WHEN YOUR PARENTS WON’T COOPERATE/ 6 Reasons They Resist
Many people around me are dealing with caring for parents. They express frustration when parents won’t move into a facility or follow their recommendations when it is obvious they need oversight and assistance. If you are a caregiver for aging parents, you may be facing these same frustrations.
Let me provide you with some insight into the issues many older adults are facing:
- Ill health – When they are not feeling well, the thought of having to move or sort through a lifetime of belongings is overwhelming. It may be difficult for them to meet new people and get established in a new neighborhood. They are facing many losses of friends, social status, financial status and personal identity. They may not feel like they are of value to society.
- Lifetime accumulation of memories and possessions – Older adults fear losing their memories. When they move to a senior housing apartment, they are downsizing. This means they have to determine what is most important to them and leave the rest. Many are afraid that as they let go of possessions, they are letting go of the experiences or relationships that those possessions represented.
- Unfamiliar with the new housing options – This generation grew up when nursing homes were the last step before death. They are unaware of the many options open today in senior housing that assist older adults in continuing to live a higher quality of life in a protected, supportive environment.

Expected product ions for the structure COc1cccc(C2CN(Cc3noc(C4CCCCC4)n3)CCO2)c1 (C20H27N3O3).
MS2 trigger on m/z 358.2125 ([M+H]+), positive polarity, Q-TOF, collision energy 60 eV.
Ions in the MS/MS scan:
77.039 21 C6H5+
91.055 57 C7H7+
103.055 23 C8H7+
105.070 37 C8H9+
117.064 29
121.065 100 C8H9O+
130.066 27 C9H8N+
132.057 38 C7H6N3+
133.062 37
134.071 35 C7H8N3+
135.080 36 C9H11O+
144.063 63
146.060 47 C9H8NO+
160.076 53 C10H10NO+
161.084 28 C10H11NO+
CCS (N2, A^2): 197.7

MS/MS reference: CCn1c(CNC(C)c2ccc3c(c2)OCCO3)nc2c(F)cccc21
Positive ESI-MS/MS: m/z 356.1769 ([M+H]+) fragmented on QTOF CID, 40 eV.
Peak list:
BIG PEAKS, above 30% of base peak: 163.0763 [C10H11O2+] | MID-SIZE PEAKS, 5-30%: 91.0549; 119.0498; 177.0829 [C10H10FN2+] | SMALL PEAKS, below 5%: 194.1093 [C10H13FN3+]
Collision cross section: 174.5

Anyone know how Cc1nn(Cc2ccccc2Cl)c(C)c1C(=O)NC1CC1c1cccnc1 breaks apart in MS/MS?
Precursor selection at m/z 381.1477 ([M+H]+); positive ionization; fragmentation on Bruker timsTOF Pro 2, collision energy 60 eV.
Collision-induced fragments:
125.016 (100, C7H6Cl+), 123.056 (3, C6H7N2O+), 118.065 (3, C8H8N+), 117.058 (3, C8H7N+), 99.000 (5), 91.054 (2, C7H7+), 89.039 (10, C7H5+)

- Emotional Transition – A move to a senior facility usually happens when they are feeling the most vulnerable. Will their friends and family find them in their new digs? Will they visit? Does this mean they are losing their ability to direct their own life? Is this the end of the road for them? Will they make new friends?
- Selling a Home –Older adults prefer to stay in their own home. However, depending on their health and the amount of care they require, it may become financially unsustainable to keep them at home. When they sell a home they have lived in for years, it is traumatic. They are daunted by having to de-clutter and prepare a home for sale. It contains the footprints of their life and is where children were raised. They are established in the neighborhood. Locate a realtor who specializes in working with seniors. They may be able to assist in fixing up the place so they can get a better price. This is important to your parents’ retirement and represents a lifetime investment for them.
- Loss of autonomy – This is usually the time when the child becomes the parent to their parents. It is a new role for both and is especially difficult for the older adult who is losing their ability to direct their own life.
- Plan to move slowly.
- Provide different options for them to choose.
- Try out the food and ask your parents what type of environment they would feel most comfortable living in.
- What area would they prefer to be located? Where would it be convenient for their family and friends to visit?
- What types of services are offered? Is transportation available? What type of health services and therapy are offered?
- Is there a resident group for resolving issues with staff and management?
- What assistance can you get to make the move as pain-free as possible for them? Some facilities offer moving assistance or suggest professionals who specialize in moving seniors.
Keep asking questions until you are satisfied.
Contact the local senior housing advocacy group: VOYCE or the Long Term Care Advocacy Association. They have volunteers to provide advocacy with management when issues cannot be resolved alone. Visit their website in St. Louis at www.voycestl.org.